Vaccine lessons from the early 1800s: The Boon of Jenner and Covid-19

Blog post researched and written by Spring 2021 HSHSL Intern, Hanna Takemoto. Hanna is a new graduate of the MLIS program at the University of Maryland, College Park. She recently completed an internship at the HSHSL where she worked on a collection of 19th century School of Medicine dissertations.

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As the world continues to grapple with the relentless coronavirus, vaccines remain the most promising tool in our arsenal. In fact, we are in the midst of what can be described as the most ambitious vaccination effort in human history. The unprecedented speed of the Covid-19 vaccine development has been a source of pride and hope, but also anxiety. According to the latest estimates by the U.S. Census Bureau, 15% of Americans do not plan on getting vaccinated against Covid-19. When we consider the successful vaccination campaigns of the 20th century that eradicated polio, tuberculosis, and measles, vaccine hesitancy may seem like a modern phenomenon fuelled by the online spread of misinformation. However, students at the University of Maryland’s School of Medicine were writing about vaccine hesitancy as early as 1825. In his dissertation titled “Vaccination”, soon-to-be Doctor of Medicine Robert Stuart McKaig argued that:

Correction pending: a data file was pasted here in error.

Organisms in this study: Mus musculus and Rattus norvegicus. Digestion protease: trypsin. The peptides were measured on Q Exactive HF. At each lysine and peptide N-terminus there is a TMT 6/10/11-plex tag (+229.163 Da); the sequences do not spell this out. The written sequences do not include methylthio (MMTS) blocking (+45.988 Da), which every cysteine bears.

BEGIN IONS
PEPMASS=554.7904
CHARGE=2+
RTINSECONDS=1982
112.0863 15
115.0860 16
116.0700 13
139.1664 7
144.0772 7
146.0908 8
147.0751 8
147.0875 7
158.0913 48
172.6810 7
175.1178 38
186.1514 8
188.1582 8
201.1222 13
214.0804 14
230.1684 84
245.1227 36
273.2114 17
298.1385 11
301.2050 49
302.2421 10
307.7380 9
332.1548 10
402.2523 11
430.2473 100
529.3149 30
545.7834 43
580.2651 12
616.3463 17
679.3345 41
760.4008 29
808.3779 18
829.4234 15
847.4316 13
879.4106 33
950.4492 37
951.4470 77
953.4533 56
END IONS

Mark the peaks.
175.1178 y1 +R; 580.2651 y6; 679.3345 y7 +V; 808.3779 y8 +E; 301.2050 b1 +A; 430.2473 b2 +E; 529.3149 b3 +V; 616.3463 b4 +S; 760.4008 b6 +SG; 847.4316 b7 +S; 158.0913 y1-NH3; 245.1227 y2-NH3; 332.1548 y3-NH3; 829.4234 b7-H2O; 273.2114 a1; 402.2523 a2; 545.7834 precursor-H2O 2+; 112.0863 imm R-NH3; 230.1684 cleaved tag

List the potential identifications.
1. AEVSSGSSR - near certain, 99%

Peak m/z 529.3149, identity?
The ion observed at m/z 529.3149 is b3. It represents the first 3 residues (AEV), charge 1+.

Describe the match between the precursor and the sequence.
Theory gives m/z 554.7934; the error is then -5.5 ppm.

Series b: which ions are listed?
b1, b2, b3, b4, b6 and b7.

Although the history of vaccination has been but the history of its uniform and ascendant progress over all obstacles, whether of ignorance, prejudice or avarice, still there have always been those who, unwilling or unable to survey the whole subject, have preferred to rely on their own limited experience of a few doubtful cases and reject the boon of Jenner rather than yield assent to a mass of evidence such as has rarely, if ever, been accumulated in any other department of human investigation.   

Jenner and his two colleagues seeing off three anti-vaccination opponents, the dead are littered at their feet. Coloured etching by Isaac Cruikshank, 1808. Credit: Wellcome Library, London Distributed under a CC-BY 4.0 License

“The boon of Jenner” refers to the 1796 discovery of the smallpox vaccine by the English doctor Edward Jenner. Before its eradication in 1980, smallpox was one of the oldest and most deadly communicable diseases. The earliest evidence of a smallpox death dates back to 1157 B.C. and the fatality rate was between 25 and 30%. Those who survived were often left scarred or even blind.

Inoculation against smallpox had been common in China, the Middle East, and parts of Africa for centuries, and eventually made its way to Great Britain and New England. Variolous material from an infected person would be introduced into the body of a healthy one in order to induce a milder form of the disease and subsequent immunity. The practice reduced mortality rates significantly, but still carried the risk of severe infection. An 1835 graduate, Frederick Butler, wrote in  “Inaugural Dissertation on Vaccination” that: